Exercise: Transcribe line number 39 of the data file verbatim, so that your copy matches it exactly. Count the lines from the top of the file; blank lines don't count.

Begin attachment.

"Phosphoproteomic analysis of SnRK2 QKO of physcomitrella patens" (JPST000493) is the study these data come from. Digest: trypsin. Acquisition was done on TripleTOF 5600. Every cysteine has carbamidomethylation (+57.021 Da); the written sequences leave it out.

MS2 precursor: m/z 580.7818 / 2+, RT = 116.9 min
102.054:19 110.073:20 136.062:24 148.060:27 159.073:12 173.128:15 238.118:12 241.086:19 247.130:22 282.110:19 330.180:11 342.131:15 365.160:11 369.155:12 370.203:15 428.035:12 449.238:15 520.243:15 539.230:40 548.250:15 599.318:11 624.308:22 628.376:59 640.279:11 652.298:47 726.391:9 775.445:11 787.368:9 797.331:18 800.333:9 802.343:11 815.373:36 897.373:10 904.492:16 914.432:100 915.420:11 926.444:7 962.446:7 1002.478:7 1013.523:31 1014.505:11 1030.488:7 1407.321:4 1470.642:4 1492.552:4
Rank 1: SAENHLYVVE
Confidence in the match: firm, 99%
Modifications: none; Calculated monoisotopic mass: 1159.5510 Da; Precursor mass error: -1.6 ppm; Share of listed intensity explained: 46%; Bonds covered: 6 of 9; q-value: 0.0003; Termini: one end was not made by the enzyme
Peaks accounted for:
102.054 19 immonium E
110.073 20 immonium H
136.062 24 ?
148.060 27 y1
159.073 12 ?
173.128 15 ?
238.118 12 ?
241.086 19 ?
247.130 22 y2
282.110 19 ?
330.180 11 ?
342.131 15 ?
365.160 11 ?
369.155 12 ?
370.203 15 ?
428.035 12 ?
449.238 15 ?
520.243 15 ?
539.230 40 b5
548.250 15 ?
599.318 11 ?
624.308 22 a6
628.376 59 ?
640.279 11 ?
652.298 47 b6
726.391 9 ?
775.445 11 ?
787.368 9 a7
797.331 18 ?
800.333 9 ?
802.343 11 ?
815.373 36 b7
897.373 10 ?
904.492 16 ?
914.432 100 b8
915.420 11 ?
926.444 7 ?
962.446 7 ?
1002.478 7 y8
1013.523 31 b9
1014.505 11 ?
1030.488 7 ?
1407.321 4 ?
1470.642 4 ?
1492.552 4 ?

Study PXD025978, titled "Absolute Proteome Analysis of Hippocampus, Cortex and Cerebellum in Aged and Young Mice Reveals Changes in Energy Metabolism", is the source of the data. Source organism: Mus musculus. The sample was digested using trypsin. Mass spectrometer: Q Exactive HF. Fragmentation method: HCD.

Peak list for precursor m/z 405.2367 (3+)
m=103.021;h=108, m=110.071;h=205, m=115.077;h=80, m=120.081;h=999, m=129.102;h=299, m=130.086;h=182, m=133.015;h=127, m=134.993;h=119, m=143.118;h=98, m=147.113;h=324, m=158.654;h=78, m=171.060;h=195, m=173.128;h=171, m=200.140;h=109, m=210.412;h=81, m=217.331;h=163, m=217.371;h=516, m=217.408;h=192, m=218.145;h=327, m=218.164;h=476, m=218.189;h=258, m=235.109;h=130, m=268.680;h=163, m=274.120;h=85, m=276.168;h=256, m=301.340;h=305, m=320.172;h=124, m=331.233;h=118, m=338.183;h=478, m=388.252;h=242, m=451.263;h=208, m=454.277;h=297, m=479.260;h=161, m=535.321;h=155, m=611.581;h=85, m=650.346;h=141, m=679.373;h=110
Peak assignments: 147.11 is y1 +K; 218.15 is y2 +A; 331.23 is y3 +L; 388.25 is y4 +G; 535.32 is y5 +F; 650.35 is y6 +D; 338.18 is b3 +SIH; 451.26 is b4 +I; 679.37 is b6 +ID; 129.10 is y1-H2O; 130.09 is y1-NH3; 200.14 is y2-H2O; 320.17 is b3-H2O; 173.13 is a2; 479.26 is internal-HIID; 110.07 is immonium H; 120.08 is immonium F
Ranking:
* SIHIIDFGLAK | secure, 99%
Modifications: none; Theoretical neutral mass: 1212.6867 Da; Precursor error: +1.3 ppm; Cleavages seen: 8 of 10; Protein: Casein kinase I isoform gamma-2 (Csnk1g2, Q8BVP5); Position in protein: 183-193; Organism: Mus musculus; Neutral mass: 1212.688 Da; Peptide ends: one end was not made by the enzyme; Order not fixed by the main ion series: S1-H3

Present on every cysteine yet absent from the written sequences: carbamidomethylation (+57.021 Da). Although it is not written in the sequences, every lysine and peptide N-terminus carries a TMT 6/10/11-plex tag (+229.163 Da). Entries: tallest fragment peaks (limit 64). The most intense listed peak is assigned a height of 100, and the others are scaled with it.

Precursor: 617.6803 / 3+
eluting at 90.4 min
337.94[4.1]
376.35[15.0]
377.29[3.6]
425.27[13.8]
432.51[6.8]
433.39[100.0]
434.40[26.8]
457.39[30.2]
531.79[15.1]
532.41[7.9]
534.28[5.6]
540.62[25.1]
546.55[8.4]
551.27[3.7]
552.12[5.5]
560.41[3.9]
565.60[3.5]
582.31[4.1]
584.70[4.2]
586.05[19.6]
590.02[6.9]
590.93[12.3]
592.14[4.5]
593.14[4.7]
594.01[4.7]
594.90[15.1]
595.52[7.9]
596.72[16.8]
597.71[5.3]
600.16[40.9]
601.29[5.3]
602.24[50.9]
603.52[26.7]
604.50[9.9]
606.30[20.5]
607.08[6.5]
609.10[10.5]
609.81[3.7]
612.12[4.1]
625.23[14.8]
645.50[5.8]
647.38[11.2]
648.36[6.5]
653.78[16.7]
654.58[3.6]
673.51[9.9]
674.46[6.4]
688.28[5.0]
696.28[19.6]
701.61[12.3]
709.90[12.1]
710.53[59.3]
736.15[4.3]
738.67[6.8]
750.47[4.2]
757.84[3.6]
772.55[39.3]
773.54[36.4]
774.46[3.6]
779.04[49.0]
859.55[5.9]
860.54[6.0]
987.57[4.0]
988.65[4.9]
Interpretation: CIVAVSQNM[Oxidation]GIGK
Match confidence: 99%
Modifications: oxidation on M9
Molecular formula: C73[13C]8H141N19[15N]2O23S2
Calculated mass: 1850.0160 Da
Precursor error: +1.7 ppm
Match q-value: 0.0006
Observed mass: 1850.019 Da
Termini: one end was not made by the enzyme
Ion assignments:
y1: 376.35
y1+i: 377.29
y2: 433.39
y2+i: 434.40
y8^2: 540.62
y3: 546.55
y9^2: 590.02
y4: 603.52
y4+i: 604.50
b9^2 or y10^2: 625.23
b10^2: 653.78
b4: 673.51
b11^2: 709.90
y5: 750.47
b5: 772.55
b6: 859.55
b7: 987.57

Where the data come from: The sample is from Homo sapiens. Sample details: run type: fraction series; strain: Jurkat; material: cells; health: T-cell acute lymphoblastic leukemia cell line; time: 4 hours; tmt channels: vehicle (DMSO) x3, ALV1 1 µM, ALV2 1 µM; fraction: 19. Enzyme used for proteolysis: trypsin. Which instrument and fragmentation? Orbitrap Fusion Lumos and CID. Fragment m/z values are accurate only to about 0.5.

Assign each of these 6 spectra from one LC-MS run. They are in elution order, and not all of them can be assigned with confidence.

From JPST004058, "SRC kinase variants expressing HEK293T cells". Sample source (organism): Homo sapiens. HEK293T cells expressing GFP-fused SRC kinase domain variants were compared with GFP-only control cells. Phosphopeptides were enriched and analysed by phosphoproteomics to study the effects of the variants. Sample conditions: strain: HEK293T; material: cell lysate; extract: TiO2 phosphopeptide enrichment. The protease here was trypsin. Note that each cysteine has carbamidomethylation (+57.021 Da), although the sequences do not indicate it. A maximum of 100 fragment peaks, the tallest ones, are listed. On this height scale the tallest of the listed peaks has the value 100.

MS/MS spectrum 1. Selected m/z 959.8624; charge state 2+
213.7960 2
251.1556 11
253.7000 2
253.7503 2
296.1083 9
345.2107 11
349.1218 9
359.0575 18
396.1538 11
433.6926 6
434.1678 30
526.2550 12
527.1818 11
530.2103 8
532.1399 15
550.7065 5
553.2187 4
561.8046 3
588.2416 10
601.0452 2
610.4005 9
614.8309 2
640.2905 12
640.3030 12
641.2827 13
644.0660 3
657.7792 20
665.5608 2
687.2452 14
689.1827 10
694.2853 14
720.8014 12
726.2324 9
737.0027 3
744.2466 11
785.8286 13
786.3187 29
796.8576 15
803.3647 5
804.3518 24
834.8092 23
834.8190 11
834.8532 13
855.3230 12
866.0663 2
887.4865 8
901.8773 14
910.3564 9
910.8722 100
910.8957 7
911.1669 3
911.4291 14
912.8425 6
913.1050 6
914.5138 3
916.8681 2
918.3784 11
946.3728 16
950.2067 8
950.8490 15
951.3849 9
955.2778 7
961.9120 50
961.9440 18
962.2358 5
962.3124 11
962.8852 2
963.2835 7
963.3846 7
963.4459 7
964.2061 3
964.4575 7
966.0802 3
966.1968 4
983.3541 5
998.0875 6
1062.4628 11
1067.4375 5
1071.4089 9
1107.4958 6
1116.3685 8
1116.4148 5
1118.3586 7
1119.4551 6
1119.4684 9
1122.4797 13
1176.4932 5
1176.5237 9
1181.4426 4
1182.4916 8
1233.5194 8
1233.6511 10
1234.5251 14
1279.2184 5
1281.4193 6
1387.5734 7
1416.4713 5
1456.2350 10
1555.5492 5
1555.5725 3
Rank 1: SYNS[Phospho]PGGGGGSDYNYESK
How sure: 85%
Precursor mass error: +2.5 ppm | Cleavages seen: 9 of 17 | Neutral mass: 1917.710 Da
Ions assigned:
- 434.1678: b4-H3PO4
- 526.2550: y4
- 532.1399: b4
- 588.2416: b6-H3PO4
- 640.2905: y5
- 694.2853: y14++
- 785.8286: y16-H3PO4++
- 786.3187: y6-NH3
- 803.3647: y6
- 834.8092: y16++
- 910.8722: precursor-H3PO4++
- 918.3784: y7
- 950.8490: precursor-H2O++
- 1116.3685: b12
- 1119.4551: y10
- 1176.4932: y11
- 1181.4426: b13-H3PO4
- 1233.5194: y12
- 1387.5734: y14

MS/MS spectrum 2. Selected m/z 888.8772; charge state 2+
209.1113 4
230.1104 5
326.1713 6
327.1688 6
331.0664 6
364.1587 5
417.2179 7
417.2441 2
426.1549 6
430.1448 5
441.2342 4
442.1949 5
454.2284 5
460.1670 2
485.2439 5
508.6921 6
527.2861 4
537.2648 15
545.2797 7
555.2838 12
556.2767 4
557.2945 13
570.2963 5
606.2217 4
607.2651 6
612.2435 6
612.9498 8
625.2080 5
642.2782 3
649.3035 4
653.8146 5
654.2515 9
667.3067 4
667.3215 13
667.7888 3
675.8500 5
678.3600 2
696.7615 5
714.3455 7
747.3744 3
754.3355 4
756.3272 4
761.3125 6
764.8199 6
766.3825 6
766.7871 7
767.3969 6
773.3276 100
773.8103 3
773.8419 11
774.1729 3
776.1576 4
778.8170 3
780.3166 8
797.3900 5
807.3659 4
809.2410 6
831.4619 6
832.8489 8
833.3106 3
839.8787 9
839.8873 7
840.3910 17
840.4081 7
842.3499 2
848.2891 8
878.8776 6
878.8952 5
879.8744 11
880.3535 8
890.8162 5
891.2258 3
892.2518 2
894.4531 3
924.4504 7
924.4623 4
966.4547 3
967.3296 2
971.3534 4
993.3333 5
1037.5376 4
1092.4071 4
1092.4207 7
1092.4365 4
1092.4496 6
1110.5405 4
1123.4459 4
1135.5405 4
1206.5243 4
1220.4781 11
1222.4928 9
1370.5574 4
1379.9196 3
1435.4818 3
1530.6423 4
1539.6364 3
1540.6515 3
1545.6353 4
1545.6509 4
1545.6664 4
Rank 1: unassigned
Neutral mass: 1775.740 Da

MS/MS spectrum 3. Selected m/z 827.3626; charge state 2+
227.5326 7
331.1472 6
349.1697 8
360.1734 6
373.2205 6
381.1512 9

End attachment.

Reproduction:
815.373 36 b7